This actually is a fascinating topic/concept for me, coming at it from
the overall context of information, information theory, human nature,
and psychology. We have two categories of people (in general). To list
them requires having an example incident.
A "joke" is a story or line of logic that concludes with an entirely
unexpected ending. However, that ending must also relate to the
original premises, only not in an obvious way.
One type of person has a natural sense of humor, grasps the concept
intuitively, and can either tell good jokes or make up original jokes.
The other type of person has no such intuition. Instead, they observe
the reactions of people to jokes.
The "observer" notes that telling a joke is a way for the speaker to
gain attention or popularity, develop a connection, and initiate all
sorts of communication. So they study the logic of jokes, the technical
structure of premises, and the timing for jokes.
Let`s say they notice (in their experience) that most jokes are told
after 7pm. Not only is that the best time for a joke, but it gets the
most laughter. Jokes told in the afternoon tend not to get as much
laughter. Ergo, the logic says, the time of day for a joke is a
critical aspect of a good joke.
There are a number of reasons Startup Nation works, is growing, and
succeeds. None of them are technical in any way whatsoever. All of it
has to do with human nature, empathy, *reality* and conservative
So if one were to start a "Startup Nation for Juniors," the first issue
would be how many young people, at what age "limit" have formed their
nature, understand empathy, have a grasp of reality, and understand the
different types of ideological values? In my opinion, none.
Here`s another pertinent example, though I won`t go into the analysis
completely. AOL originally had a very simple interface, loaded very
quickly, and offered simple user names, rather than complex numbers. It
used a basic editor to provide formatted text. AOL also charged per the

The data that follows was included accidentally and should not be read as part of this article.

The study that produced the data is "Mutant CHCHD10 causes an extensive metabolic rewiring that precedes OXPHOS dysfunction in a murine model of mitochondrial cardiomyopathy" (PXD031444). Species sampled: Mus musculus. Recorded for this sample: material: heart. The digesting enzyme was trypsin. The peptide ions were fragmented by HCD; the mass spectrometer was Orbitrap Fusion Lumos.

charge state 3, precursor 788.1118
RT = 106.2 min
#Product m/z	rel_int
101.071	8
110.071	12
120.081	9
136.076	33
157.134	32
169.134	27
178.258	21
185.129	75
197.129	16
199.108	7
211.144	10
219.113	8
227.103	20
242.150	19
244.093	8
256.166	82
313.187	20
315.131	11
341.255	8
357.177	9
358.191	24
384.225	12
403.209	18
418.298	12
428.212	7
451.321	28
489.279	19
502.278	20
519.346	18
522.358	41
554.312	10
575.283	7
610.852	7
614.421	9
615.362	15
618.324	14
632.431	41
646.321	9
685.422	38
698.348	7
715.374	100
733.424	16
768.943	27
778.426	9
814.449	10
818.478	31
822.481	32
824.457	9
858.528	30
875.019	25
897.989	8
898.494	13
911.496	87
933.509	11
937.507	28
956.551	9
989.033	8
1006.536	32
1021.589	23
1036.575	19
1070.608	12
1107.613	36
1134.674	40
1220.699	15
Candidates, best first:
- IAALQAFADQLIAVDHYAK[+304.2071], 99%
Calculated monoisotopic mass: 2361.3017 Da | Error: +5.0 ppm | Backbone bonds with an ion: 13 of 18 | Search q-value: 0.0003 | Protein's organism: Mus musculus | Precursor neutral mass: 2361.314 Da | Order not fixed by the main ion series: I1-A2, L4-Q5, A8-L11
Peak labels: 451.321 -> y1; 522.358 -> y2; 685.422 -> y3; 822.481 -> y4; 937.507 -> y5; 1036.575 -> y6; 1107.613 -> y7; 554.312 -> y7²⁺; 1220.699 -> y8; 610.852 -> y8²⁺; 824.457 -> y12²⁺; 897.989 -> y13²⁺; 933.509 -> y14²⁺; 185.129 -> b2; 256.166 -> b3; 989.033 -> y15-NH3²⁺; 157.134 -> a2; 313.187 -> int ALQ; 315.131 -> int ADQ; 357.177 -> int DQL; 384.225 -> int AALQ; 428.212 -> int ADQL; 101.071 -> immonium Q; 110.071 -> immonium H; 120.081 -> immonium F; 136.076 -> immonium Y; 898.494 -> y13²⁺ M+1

minute, in addition to whatever phone charges accrued to the user.
AOL exploded into activity, particularly in chat rooms. People spent
mucho dollars to stay involved, love affairs happened, and the "online
relationship" became a new thing. Then AOL went to flat rates. Within a
couple of years, AOL has become as faded as Compuserve. Why?
Because when people had to pay real money to be present in a chat room,
they also had to earn that money. To earn the money meant they were
actively interested in gaining money, doing things, promoting
themselves. As such, they were people with something to say, ideas, and
a willingness to invest that money in meeting like-minded people.
When they joined a chat room, there was high-speed discussion, it was
often interesting, people had lots of humor, or spoke of deep tragedy.
Nobody just sat around staring at the screen, jumping up to say
"hi...hi...hi" and offering bracketed "hugs" for hours on end. Only
when it went to a low flat rate could "the rest of the world" afford to
waste everyone`s time with meaningless nonsense.
When you pay money for something, you value it. Startup Nation may be
free, but the people who are members have paid with a lot more than
money to have something to say in forum posts! As they say, you can`t
sing the blues until you`ve paid your dues. Same thing that you can`t
be empathetic to the birth pains of a startup until you`ve tried to
start a business yourself.
SuN holds to a very specific and fundamental theme. Originally
it was somewhat enforced, if I understand it, and may still. I don`t
know. But now, with a growing community, that theme is "self-enforcing"
based on a majority disinterest in whatever doesn`t apply to that
theme. It`s the thematic concept of being an entrepreneur, taking
risks, being innovative, and sharing the fear of being outside the norm
and the mediocre.
There isn`t any way to replicate that with technology, mimicry,
copying, or anything else. It`s because the "engine" running Startup
Nation is a conceptual principle---the quest for freedom. And to really
value freedom, most people have to first experience it, then lose it.
Note how many community members here have worked for "the Man" first,
seeing that as a loss of freedom. That takes time and life, I think.